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Dr. Mark Bernardo’s dream of a medical career dates back to his childhood, which he spent in the Philippines. “I was very close to my aunt, who’s a primary care physician,” he recalls, “I admired her, and taking care of patients seemed so appealing.”
After his family moved to the United States, Dr. Bernardo pursued his undergraduate studies at Rutgers University. During college, he had the opportunity to work in an optometrist’s office, which solidified his interest in optometry. “I was supposed to work there for a summer, but wound up staying for two years because I liked it so much,” he says.
Dr. Bernardo’s career path became clearer during graduate school, at the New England College of Optometry, where he completed his OD degree. “Suddenly I realized that in a hospital-based practice, the optometrist sees a much broader spectrum of patients,” he recalls. “I had been thinking about private practice. But once I hit my third year, it became clear that hospital-based optometry would be far more interesting. That’s when I realized that this is what I was meant to do.”
As a full-time optometrist in Mass. Eye and Ear’s Optometry and Contact Lens Service, Dr. Bernardo has expertise in fitting contact lenses for patients with a variety of needs, including astigmatism, bifocals, post-surgical, post-trauma, ectasia and other types of corneal disease, aphakia, and high refractive error. Based at Mass. Eye and Ear’s Longwood location, he has experience working with various lens modalities, including soft contact lenses, rigid gas permeables, multifocal lenses, hybrids, and scleral lenses.
With highly specialized training in the detection of ocular disease, and in A and B-scan ultrasound for diagnostic purposes, Dr. Bernardo says careful questioning is his first approach to differentiating routine problems from more complex conditions.
“A lot of patients come in reporting eye irritation and pain,” he notes. “But a variety of conditions can cause those symptoms, from eye dryness, to something less common, like intraocular inflammation. Asking about onset, frequency, duration, and symptom severity can help to narrow down possible causes. Then, after examining the patient’s eyes, and performing any necessary tests, we’re able to develop a diagnosis and decide how to manage the condition–or refer the patient to one of our specialists, if need be.”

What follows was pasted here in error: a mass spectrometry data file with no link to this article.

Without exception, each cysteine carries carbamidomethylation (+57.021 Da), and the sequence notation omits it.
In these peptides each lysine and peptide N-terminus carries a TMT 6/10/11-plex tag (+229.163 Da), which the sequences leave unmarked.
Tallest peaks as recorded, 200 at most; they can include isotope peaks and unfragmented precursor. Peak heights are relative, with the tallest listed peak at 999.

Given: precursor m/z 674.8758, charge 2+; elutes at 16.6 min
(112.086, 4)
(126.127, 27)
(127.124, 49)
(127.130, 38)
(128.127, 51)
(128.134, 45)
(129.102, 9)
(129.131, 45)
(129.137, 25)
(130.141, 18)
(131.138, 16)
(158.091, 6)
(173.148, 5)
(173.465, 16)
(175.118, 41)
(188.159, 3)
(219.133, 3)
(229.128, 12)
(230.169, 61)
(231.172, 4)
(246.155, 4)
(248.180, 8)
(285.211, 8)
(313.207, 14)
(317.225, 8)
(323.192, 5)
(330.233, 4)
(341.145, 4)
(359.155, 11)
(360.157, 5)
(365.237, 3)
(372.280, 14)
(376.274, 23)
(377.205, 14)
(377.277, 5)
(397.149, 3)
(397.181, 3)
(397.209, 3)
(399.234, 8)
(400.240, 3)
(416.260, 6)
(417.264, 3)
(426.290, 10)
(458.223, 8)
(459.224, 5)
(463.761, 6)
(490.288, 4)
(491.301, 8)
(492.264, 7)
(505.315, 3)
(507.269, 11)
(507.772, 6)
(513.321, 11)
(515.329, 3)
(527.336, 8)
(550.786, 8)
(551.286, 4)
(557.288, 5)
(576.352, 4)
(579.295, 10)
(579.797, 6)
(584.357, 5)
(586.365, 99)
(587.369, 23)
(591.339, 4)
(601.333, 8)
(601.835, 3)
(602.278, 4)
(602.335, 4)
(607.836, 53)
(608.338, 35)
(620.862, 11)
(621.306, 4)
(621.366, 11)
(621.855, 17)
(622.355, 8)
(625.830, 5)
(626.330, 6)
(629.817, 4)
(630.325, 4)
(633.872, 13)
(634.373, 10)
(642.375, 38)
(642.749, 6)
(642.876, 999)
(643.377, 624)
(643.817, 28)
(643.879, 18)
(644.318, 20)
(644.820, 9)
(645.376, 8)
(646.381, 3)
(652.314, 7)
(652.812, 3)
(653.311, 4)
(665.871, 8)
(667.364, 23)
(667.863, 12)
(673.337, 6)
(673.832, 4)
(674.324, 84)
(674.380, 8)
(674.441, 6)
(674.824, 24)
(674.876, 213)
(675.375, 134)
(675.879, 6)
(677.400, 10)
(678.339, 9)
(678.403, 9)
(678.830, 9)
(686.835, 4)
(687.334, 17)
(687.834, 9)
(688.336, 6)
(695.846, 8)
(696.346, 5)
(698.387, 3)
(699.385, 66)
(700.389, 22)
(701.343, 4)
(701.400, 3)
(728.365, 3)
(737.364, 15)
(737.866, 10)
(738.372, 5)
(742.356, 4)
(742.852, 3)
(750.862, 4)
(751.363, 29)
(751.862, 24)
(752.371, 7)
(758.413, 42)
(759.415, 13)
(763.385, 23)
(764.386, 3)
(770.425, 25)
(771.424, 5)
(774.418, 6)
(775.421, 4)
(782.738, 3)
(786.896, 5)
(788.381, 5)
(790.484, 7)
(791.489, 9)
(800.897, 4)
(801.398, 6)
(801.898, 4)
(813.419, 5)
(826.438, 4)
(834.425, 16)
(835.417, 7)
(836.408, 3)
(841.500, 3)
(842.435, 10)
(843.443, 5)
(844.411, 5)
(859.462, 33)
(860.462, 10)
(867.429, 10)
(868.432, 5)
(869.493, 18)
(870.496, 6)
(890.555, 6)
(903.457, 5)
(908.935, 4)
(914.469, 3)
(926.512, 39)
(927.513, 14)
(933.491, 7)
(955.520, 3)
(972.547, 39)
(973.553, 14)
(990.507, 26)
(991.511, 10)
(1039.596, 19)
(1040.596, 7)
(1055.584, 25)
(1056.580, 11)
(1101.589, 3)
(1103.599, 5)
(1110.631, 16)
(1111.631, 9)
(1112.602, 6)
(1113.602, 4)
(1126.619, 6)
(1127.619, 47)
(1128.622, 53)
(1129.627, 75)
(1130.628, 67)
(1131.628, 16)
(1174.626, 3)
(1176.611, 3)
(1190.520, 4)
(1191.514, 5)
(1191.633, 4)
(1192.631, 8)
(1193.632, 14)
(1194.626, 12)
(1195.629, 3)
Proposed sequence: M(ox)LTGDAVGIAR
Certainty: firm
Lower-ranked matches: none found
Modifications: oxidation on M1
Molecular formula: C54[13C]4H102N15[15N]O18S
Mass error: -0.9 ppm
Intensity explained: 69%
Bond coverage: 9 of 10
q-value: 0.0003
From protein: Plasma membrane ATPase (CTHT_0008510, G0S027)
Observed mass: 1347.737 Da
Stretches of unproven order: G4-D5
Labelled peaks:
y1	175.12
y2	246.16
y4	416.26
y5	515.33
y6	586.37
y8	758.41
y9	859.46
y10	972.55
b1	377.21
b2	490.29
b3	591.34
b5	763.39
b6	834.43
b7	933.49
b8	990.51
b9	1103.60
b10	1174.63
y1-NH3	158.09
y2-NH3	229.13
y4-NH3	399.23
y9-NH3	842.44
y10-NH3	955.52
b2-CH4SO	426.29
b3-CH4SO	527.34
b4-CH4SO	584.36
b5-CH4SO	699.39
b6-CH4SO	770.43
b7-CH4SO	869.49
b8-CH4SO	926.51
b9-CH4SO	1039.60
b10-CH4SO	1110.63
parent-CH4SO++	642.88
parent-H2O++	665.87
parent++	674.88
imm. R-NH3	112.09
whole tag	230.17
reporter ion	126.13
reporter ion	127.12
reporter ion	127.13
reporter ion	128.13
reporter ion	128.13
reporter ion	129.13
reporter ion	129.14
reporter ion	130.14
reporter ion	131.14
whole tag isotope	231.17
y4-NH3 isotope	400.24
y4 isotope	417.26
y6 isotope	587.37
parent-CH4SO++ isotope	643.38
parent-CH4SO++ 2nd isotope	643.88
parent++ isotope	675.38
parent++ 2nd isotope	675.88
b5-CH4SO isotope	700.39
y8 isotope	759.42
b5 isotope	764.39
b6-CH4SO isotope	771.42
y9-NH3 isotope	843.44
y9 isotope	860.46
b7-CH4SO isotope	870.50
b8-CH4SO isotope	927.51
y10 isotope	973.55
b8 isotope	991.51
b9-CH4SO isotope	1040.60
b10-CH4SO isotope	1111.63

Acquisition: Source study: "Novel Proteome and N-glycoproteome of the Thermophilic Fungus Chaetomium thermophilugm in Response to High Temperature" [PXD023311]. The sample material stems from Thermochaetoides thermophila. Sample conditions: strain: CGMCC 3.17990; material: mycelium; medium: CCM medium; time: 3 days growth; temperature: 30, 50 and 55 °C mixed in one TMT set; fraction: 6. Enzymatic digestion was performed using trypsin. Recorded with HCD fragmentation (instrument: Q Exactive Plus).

Dr. Bernardo also receives referrals from other physicians at Mass. Eye and Ear, whose patients have eye conditions that require specialized fitting for contact lenses or eyeglasses. “Specialists from the Glaucoma Service and the Retina Service typically send me patients—some of whom they have been following for years. My job is to assess their functional needs and determine the best eyeglass prescription for those needs,” he notes. “If someone has glaucoma or retinal issues, their sight may be limited because of the disease, but we still want to optimize their vision by prescribing the best glasses or correction possible.”
Dr. Bernardo also has participated in community-based vision screenings at a number of neighborhood centers in Boston, as well as in the Philippines. “It’s been gratifying to help out in some of Boston’s lower-income neighborhoods, and in my home country,” he says. “We find youngsters who have never had their eyes checked before, including some who had eye problems never previously identified. Once the screenings are done, we can send them to someone who can manage their care.”
Dr. Bernardo stresses that education is critical to the communication process with patients. “I want my patients to understand the nature of their eye condition, and why I believe the management I’ve recommended is the best approach,” he says.
But he also acknowledges that communication is a two-way street. “It’s important to understand what’s going on with the patient because it can influence how they respond and comply to the treatment,” he notes. Financial problems are one such obstacle, he adds. In those instances, Dr. Bernardo may refer patients to Mass. Eye and Ear’s financial assistance office, or review the treatment plan for equivalent but more affordable alternatives, such as generic medications, or less expensive eyeglasses and contact lens options.
“Giving someone the best possible care sometimes requires addressing additional needs,” he says, “including an understanding of their personal circumstances.”
Dr. Bernardo shares his great fund of knowledge with optometric and ophthalmic residents in the Harvard Medical School (HMS) Department of Ophthalmology Residency Training Program. “HMS Ophthalmology affiliates—which includes Mass. Eye and Ear, Longwood—are all teaching hospitals,” notes Dr. Bernardo. “That means, we are providing the best possible care for our patients while also mentoring the next generation of optometrists. We use a team-centered approach in clinic, working together to examine, diagnosis, and treat the patient that enhances overall care. This approach helps to both foster the resident’s clinical independence, and at the same time allows us all to be on the same page and learn from one another.” In addition to providing formal supervision to residents during clinic, Dr. Bernardo and other optometrists at Mass. Eye and Ear help teach the basics of refraction to the first year ophthalmology residents in a workshop setting.
Contact Dr. Bernardo’s office at 617-573-3202.
View Dr. Bernardo’s online bio for more information.